The Dictator: General Aladeen in Da House

by The Kent film blog, by Lewis Dyson Thursday, May 10 2012

After the global success of Borat in 2006, the notoriety of the follow up Bruno, and not to mention the extravagant public appearances, Sacha Baron Cohen must have wondered how he could continue his career if everyone recognised him and his characters. The solution he has come up with in The Dictator is to depart from the hidden camera hijinks he became famous for and instead go back to a more conventional narrative comedy style. But I wonder whether this was a choice on his part or if he is a victim of his own success.

Luckily the film itself is pretty funny - fans of Baron Cohen will not be disappointed - but the bad news is it does not reach the giddy heights of Borat. In fact, it has more in common with Ali G in Da House than his last two mockumentaries. 

The latest character to be unleashed on audiences is General Aladeen, the beloved oppressor of the fictional North African state of Wadiya. He struts around his oil rich nation as the supreme ruler where all his subjects have to obey his every whim. That is until his jealous uncle (played by Ben Kingsley) stages a coup during a trip to a United Nations summit in New York. Aladeen escapes but robbed of  his trademark beard he is forced to walk the streets as an anonymous foreigner. Liberal American Zoe (Anna Faris) takes pity on him and takes the deposed leader on as an employee at her organic food store. 

The aim of the film is to make the viewer sympathise with someone who is completely detestable and it achieves this through sheer brute force. Aladeen is effectively a spoiled toddler given control of a country. He holds his own Olympic games where he wins every medal by shooting anyone who dares to out run him and he orders scientists to be killed because the missiles they make aren't pointy enough. But once you become acclimatised to his exploits you come to care for him as you would any other flawed protagonist. 

The laughs come steadily and there is a good mix of close to the bone un-PC jokes and gross out humour. It's not a movie for those who are sensitive or easily offended either by middle-eastern politics or the sight of genitals. Baron Cohen's trademark sharp satirical sense is also present, especially in *SPOLIER ALERT* a climactic speech when Aladeen describes the benefits of living in a dictatorship which are all too familiar, such as having all the media controlled by one family. 

Although it works as a straightforward story, it lacks the thrill of seeing interactions with actual people. So rather than linking together a series of improvised scenes with a loose plot as in Borat, you get some fairly functional scenes, performed by actors heading, towards a predictable outcome. 

In the end, although it isn't quite a worthy successor, The Dictator is just funny enough to rule on its own. 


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Categories: dictators | Film

N-Dubz for president in Egypt?

by The What's On blog, with Chris Price Thursday, February 3 2011

Preaching about the wrongs of the world can often make a rock star look like a bit of a tool.

Morrissey is viewed as a whining idiot by many, Bob Geldof for all his wonderful charity work comes across as a right moany (insert expletive) and as much as I love his band, U2's Bono has not done himself any favours by jumping on his soapbox over the years.

Yet in some cases it can be noble. When Wyclef Jean ran for the presidency of earthquake ravaged Haiti last year, it came across as a genuine bid to help his homeland in its hour of need.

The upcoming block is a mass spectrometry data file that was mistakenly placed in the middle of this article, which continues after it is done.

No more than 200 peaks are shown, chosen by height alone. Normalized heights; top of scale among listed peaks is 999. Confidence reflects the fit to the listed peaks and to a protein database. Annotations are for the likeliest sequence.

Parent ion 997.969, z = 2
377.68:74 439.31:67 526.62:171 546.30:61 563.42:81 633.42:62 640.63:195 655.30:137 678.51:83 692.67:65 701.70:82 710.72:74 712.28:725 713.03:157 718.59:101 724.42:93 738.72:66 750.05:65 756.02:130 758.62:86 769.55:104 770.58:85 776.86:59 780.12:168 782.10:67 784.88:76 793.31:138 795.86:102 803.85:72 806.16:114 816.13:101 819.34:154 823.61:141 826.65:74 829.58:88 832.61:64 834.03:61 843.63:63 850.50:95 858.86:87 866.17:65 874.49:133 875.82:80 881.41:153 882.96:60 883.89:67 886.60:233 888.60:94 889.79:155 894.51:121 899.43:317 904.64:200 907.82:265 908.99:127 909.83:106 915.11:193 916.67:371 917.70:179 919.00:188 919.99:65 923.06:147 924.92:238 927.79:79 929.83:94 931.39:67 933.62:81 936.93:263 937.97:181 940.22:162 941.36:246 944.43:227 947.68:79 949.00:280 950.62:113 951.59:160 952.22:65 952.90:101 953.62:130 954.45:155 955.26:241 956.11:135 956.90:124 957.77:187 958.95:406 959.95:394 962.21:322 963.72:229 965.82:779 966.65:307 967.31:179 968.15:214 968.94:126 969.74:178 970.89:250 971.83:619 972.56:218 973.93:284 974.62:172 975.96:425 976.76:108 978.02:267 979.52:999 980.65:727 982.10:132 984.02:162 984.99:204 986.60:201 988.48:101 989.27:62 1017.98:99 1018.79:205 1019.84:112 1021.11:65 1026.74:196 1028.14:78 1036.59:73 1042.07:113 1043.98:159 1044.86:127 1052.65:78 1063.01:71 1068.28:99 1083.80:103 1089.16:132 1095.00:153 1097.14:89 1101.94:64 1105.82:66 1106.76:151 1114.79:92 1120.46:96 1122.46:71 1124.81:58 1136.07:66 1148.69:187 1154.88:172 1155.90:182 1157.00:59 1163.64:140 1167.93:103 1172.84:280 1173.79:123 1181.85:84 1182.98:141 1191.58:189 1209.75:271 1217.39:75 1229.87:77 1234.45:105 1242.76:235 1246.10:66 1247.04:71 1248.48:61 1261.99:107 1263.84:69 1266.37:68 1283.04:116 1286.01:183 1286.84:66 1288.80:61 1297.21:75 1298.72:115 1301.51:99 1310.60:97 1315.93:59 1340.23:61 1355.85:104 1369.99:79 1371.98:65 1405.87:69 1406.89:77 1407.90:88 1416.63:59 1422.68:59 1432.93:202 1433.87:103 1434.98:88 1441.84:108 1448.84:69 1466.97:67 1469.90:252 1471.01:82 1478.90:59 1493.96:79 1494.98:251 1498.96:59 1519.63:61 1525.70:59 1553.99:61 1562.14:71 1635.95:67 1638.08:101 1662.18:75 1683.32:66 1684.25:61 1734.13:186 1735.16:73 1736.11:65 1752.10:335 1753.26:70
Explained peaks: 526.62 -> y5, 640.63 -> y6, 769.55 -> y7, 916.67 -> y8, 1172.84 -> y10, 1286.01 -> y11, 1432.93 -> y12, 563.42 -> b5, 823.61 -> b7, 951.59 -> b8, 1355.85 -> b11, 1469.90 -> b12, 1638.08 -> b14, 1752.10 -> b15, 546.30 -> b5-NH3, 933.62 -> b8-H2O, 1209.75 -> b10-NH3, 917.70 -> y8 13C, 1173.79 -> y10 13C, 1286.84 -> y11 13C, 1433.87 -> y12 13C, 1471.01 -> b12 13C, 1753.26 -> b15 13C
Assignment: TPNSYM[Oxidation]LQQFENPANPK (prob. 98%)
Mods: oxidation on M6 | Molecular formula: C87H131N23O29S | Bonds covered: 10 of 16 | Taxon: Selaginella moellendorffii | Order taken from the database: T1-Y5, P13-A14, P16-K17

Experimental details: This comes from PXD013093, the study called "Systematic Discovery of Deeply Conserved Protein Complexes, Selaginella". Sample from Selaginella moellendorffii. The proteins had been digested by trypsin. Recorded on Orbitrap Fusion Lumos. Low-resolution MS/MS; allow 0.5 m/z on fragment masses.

So make what you will of these comments made to me yesterday by Richard "Fazer" Rawson of Camden hip hop group N-Dubz, pictured left, about the anti-government protestors in Egypt who want the president of 30 years Hosni Mubarak to step down immediately.

"To be honest with you I think the last time I watched TV was a month and a half ago man but I heard something about riots and people getting killed.

"People have got to see we are on the brink of a revolution.

"Look at what David Cameron did with cutting money to universities and the riots that happened in London. Things are about to change.

"People are not going to stand for it man. We are in a different society. Things could get dangerous."

The musings of a philosopher on modern society or the rantings of an out-of-touch pop star who doesn't know any better? For once, I am not making any judgements.

For anyone interested, N-Dubz are playing Margate's Winter Gardens on Monday, April 11 and London's O2 Arena on Saturday, April 30. Tickets on 0844 811 0051.

The full interview with Fazer will be in What's On in April.


Talk about striking while the iron is hot! No sooner had the news broke that Jessie J's new single Price Tag had hit No1 on the iTunes chart than she announced she was bringing forward the release date of her debut album Who We Are.

Price Tag was released a little over 48 hours ago but has already raced to the top of the midweek charts. Her debut single Do It Like A Dude is still lodged in the top 10 after peaking at No2, which certainly makes the move understandable.

But the speed and scale is pretty impressive. She is bringing the release date a whole month forward to Monday, February 28. Bringing a release date forward is pretty rare in the music business. The last act to do so were Take That with their latest album Progress but it was only moved a week ahead of schedule.

“Stomp Stomp, I’ve arrived” was Jessie’s battle cry on Do It Like A Dude. Whatever you make of her music, you wouldn't want to bet against the Critics Choice Brit Award and BBC Sound Of 2011 Poll winner sticking around for a long time to come.

Categories: Celebrities | democracy | dictators | election | Entertainment | Equal Rights | Government | Politics | Showbiz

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